Abstract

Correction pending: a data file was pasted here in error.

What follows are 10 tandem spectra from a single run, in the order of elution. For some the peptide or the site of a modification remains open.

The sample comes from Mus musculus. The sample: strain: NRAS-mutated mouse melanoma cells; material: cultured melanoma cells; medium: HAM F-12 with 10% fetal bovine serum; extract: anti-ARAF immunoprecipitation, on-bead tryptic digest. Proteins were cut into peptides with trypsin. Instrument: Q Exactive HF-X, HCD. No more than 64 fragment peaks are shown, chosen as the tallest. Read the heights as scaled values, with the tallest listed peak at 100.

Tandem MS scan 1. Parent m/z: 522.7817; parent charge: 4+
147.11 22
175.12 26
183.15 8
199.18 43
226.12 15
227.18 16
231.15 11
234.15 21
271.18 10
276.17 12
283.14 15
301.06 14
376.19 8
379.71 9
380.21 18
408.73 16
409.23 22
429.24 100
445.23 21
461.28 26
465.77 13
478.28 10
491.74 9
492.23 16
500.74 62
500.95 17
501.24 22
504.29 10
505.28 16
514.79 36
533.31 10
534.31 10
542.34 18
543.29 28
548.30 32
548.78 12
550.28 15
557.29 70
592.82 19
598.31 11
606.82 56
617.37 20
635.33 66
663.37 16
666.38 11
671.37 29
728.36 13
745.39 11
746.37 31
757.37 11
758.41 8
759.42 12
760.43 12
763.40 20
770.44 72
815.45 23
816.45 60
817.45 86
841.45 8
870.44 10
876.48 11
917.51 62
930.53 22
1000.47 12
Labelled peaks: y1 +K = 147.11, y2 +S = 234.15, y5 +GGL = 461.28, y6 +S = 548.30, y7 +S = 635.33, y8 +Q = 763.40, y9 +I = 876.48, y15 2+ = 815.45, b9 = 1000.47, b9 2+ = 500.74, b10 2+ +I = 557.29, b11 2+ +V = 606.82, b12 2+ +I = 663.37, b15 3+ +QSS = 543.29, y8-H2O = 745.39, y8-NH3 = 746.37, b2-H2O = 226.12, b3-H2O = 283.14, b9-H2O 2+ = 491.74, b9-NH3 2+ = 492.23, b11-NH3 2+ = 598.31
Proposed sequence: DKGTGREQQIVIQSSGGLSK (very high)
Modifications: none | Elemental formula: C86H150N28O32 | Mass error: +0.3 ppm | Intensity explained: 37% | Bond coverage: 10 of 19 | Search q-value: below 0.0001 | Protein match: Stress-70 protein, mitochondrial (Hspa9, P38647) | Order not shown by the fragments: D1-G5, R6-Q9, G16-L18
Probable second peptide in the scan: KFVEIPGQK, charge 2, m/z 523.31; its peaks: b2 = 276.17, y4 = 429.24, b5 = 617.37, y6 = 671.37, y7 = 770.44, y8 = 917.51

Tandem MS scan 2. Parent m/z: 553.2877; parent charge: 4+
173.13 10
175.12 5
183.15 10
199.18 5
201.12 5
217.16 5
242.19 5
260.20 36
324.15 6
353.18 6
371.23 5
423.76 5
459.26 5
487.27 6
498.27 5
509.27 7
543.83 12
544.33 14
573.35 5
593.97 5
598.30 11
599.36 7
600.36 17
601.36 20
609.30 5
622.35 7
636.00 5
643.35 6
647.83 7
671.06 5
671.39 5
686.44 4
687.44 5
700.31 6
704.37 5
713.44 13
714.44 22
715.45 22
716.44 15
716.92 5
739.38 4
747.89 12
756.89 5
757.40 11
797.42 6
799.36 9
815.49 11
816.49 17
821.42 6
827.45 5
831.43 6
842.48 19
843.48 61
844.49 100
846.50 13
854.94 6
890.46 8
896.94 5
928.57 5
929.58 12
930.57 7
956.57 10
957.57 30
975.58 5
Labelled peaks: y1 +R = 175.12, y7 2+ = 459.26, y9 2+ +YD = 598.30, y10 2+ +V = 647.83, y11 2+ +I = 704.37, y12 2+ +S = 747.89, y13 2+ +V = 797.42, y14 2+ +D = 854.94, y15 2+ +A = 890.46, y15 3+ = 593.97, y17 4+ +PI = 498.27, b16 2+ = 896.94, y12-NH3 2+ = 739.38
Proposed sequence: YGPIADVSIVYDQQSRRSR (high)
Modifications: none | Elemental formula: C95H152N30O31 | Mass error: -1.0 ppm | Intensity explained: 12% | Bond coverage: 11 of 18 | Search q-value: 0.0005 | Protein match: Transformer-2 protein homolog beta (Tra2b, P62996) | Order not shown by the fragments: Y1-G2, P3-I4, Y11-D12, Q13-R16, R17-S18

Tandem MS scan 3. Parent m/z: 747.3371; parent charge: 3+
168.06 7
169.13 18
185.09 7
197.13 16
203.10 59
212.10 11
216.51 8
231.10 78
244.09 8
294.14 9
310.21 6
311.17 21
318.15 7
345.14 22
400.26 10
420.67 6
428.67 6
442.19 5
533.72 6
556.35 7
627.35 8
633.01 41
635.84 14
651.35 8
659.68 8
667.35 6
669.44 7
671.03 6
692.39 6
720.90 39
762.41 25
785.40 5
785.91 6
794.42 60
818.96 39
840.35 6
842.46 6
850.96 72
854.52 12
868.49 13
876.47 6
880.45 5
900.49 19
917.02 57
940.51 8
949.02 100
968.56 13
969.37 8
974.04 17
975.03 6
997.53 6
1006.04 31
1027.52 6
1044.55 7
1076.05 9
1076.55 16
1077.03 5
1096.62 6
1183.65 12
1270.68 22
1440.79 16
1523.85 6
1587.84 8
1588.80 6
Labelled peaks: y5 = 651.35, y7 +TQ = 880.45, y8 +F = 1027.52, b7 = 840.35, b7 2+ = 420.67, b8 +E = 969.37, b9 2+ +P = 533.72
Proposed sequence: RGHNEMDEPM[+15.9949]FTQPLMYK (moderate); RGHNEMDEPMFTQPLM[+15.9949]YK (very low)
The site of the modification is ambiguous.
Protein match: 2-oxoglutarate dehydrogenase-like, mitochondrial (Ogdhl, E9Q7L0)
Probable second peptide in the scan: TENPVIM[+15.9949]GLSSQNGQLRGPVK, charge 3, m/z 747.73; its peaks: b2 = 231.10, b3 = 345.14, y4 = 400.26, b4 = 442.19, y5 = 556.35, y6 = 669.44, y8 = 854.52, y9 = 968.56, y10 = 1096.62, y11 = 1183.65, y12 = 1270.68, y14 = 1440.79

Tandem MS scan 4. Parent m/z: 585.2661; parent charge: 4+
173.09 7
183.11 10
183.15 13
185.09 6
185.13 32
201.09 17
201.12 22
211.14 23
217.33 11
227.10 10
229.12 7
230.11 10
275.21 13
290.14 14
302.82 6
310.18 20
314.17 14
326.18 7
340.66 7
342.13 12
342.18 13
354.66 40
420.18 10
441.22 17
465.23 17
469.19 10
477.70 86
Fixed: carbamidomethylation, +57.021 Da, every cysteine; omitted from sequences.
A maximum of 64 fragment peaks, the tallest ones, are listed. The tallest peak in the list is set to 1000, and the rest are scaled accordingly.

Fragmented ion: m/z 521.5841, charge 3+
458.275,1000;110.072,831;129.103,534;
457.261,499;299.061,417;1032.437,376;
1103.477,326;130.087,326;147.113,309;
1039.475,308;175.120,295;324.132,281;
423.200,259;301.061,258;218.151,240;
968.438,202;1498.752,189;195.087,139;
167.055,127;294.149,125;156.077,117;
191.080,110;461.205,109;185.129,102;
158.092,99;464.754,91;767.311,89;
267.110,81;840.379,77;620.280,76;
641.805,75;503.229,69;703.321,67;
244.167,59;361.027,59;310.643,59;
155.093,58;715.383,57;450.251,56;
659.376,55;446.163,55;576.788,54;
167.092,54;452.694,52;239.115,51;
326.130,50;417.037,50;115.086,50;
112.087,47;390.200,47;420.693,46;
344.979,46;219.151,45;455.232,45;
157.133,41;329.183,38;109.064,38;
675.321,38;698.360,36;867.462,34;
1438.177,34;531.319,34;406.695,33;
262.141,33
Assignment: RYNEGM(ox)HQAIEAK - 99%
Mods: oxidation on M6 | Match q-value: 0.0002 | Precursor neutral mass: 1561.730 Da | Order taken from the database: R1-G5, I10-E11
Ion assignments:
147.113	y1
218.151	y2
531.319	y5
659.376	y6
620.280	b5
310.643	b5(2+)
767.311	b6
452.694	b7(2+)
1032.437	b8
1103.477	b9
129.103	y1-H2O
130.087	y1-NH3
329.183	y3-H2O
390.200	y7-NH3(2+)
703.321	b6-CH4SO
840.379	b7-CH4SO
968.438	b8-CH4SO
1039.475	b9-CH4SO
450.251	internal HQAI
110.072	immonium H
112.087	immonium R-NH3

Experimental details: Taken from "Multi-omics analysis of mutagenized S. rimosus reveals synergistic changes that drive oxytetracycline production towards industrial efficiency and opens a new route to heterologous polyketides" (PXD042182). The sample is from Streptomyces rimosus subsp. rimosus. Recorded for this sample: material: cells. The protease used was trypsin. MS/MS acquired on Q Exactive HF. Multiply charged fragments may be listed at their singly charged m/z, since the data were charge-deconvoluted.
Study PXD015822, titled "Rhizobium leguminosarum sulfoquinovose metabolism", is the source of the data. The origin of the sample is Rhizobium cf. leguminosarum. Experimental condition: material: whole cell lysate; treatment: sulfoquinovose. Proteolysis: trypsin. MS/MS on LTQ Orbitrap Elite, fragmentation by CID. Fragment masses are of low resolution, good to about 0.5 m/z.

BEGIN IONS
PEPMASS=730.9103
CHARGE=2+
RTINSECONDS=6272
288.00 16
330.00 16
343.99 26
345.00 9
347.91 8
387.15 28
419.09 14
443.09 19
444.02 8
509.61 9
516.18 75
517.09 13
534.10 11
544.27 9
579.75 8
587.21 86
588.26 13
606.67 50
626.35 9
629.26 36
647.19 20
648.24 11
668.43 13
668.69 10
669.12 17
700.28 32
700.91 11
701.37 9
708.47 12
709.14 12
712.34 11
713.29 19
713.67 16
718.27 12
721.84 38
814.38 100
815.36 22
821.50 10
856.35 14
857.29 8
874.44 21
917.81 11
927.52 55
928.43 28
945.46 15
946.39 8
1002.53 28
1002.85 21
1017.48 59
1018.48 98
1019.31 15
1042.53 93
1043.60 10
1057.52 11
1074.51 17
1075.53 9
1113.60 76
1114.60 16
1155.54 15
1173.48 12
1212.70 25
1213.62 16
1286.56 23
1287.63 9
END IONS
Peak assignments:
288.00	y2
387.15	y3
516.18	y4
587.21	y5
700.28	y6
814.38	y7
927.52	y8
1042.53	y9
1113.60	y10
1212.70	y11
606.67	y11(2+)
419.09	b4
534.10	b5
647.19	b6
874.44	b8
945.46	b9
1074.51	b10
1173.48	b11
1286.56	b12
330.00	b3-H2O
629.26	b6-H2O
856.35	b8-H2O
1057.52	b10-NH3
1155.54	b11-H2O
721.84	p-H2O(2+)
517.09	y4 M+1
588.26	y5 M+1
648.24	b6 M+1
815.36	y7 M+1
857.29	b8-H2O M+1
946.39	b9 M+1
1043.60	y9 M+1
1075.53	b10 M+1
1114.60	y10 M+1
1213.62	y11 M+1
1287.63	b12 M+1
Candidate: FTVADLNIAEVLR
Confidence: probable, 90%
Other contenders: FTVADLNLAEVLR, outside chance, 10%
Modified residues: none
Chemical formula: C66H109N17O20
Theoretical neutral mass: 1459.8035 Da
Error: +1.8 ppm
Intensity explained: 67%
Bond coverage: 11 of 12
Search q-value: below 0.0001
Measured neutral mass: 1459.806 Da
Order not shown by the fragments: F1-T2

Recent marginal retreat of Múlajökull, a surge-type outlet glacier of Hofsjökull, Iceland, has revealed a drumlin field consisting of more than 50 drumlins. The drumlins are 90–320 m long, 30–105 m wide, 5–10 m in relief, and composed of multiple beds of till deposited by lodgment and bed deformation. The youngest till layer truncates the older units with an erosion surface that parallels the drumlin form. Thus, the drumlins are built up and formed by a combination of subglacial depositional and erosional processes. Field evidence suggests each till bed to be associated with individual recent surges. We consider the field to be active in the sense that the drumlins are shaped by the current glacial regime. The Múlajökull field is the only known active drumlin field, and is therefore a unique analogue to Pleistocene drumlin fields.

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